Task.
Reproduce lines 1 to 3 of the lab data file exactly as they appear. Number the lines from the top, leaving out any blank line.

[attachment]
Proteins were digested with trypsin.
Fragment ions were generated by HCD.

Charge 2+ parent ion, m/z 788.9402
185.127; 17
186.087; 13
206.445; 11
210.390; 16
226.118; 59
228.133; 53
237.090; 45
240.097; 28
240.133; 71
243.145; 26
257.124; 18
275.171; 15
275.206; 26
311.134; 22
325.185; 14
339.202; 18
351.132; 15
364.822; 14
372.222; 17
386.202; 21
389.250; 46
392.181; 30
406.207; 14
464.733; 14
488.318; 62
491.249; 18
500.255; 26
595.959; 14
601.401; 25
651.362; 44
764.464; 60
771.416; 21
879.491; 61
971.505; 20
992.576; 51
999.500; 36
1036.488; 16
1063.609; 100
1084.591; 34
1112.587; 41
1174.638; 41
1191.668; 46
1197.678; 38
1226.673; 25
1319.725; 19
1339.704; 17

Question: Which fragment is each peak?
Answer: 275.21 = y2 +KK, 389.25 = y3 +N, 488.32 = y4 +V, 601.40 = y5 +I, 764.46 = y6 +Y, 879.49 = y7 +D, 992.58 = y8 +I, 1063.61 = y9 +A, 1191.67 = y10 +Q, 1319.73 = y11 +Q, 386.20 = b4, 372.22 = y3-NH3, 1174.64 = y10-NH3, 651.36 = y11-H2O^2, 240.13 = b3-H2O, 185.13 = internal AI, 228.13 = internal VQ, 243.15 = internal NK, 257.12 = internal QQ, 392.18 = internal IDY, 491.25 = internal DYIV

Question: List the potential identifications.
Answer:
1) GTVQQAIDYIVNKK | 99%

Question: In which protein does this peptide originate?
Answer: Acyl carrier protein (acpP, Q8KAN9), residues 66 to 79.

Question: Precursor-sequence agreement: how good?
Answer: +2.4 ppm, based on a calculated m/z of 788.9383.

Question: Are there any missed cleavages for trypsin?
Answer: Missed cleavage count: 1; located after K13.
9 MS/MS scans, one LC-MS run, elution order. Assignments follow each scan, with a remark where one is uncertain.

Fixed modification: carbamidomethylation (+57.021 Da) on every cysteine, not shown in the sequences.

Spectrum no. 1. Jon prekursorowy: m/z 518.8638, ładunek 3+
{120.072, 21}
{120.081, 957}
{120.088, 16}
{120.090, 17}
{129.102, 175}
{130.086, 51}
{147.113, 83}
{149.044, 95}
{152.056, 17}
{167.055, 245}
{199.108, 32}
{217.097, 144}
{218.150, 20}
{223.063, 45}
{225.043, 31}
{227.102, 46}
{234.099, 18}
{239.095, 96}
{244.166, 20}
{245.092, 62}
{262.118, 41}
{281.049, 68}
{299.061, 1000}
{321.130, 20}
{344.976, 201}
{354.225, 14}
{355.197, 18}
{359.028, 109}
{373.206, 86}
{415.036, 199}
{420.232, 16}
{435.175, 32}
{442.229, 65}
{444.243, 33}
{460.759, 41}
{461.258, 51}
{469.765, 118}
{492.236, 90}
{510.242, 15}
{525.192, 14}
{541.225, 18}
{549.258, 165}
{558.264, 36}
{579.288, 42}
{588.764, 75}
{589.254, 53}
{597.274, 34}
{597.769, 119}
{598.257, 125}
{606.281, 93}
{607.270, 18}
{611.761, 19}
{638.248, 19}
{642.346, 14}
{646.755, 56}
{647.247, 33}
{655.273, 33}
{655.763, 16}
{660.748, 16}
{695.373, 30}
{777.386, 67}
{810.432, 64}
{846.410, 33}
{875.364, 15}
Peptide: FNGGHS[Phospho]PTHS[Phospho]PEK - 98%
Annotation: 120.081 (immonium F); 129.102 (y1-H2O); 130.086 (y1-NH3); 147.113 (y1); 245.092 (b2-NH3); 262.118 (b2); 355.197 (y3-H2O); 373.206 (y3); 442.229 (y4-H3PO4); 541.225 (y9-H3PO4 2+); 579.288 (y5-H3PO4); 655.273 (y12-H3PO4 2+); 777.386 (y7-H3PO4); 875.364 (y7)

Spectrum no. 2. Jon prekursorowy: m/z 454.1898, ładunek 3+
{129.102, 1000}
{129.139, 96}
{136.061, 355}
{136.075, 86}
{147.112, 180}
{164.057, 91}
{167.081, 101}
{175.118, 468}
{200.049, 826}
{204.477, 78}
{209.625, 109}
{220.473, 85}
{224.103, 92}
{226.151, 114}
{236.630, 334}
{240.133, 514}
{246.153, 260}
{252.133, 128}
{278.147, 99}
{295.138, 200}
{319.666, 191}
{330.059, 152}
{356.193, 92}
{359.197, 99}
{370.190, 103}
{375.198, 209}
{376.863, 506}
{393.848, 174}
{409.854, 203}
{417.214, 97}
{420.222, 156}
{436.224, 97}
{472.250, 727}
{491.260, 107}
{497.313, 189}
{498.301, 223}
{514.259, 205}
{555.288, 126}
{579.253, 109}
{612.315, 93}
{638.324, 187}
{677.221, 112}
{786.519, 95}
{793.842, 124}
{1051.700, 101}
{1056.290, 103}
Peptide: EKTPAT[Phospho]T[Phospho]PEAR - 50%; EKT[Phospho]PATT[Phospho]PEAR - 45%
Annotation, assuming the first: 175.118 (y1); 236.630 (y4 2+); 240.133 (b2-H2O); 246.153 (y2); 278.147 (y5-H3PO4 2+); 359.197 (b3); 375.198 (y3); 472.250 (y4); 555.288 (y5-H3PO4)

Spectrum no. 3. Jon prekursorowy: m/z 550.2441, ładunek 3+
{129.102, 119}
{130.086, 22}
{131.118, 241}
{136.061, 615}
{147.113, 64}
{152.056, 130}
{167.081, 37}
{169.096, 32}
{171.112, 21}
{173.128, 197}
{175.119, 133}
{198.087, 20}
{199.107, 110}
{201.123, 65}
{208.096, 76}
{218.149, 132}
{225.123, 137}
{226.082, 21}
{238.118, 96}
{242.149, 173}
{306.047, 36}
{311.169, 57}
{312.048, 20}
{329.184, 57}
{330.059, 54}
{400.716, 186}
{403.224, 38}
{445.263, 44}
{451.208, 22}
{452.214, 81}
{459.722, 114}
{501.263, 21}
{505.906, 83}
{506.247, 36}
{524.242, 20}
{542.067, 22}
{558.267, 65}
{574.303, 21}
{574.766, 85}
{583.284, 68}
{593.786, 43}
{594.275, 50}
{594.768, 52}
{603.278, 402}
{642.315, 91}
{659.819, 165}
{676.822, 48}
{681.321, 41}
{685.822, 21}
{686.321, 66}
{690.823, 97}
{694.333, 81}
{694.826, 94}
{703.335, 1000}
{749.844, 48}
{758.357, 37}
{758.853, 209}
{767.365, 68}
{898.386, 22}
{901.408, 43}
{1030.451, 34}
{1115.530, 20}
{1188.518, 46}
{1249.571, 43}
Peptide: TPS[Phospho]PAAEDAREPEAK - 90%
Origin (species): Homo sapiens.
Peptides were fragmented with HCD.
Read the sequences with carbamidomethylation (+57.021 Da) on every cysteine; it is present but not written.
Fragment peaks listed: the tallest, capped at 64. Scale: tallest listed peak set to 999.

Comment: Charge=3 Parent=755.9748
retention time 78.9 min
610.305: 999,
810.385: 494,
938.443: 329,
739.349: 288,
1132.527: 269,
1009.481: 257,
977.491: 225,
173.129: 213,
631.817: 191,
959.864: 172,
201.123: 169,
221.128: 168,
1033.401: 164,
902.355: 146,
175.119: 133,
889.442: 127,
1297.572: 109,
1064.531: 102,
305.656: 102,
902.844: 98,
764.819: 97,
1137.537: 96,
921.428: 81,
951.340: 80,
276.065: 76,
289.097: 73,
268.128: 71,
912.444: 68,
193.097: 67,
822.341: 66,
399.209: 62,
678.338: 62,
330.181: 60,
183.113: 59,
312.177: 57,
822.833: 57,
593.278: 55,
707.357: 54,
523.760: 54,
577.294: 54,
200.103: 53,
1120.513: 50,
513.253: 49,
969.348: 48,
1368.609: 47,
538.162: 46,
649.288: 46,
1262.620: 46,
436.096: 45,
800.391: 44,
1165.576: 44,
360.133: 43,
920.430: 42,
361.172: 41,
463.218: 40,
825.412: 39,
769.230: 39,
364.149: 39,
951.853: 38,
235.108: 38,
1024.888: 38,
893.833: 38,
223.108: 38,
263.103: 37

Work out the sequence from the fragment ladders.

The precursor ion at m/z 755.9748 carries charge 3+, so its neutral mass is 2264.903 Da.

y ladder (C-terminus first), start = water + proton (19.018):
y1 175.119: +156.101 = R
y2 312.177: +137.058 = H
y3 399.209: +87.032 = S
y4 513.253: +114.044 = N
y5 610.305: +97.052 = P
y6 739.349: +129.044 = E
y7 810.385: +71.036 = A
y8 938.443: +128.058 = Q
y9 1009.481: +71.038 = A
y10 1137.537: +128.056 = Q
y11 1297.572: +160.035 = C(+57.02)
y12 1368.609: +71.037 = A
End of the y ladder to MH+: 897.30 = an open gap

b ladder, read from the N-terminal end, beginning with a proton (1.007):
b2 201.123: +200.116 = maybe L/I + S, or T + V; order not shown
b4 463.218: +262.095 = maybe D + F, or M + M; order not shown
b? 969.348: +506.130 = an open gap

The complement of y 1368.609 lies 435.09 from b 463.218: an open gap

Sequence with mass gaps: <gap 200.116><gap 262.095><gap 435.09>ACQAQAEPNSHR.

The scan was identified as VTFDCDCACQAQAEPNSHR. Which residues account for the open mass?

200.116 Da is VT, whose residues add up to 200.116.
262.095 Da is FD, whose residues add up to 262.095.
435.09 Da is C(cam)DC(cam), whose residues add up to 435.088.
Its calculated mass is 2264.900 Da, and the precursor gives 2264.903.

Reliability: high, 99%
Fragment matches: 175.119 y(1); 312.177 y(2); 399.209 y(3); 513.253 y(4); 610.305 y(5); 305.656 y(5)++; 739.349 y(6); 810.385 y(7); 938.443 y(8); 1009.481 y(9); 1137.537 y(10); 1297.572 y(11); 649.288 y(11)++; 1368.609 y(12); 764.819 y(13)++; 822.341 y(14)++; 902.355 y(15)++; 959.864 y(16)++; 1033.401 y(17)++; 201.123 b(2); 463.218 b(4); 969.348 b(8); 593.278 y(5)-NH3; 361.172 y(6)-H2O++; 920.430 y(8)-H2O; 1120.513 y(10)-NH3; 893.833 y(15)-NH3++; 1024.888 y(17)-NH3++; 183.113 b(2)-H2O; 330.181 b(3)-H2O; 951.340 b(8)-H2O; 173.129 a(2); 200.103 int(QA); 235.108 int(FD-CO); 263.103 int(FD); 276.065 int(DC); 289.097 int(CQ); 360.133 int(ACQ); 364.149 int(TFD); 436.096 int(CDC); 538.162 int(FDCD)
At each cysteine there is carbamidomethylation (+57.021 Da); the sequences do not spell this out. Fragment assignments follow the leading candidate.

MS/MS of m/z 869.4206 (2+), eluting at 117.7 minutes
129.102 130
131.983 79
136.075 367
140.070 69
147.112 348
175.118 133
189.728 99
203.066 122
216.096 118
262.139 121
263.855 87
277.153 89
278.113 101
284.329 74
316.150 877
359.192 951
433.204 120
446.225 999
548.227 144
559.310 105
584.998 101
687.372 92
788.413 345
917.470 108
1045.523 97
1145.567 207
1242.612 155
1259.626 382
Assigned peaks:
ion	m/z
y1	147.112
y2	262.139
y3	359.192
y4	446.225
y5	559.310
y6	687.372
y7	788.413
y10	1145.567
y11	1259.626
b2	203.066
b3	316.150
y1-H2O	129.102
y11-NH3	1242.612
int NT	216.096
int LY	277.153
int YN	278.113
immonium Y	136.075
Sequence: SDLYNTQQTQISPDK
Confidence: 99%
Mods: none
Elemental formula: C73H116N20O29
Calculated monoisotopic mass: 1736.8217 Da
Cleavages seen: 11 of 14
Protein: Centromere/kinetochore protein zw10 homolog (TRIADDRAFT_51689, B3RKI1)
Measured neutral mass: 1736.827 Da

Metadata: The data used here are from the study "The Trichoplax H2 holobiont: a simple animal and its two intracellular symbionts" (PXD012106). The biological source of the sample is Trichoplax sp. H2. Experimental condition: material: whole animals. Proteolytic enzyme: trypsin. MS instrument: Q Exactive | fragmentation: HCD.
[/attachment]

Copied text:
Proteins were digested with trypsin.
Fragment ions were generated by HCD.

Charge 2+ parent ion, m/z 788.9402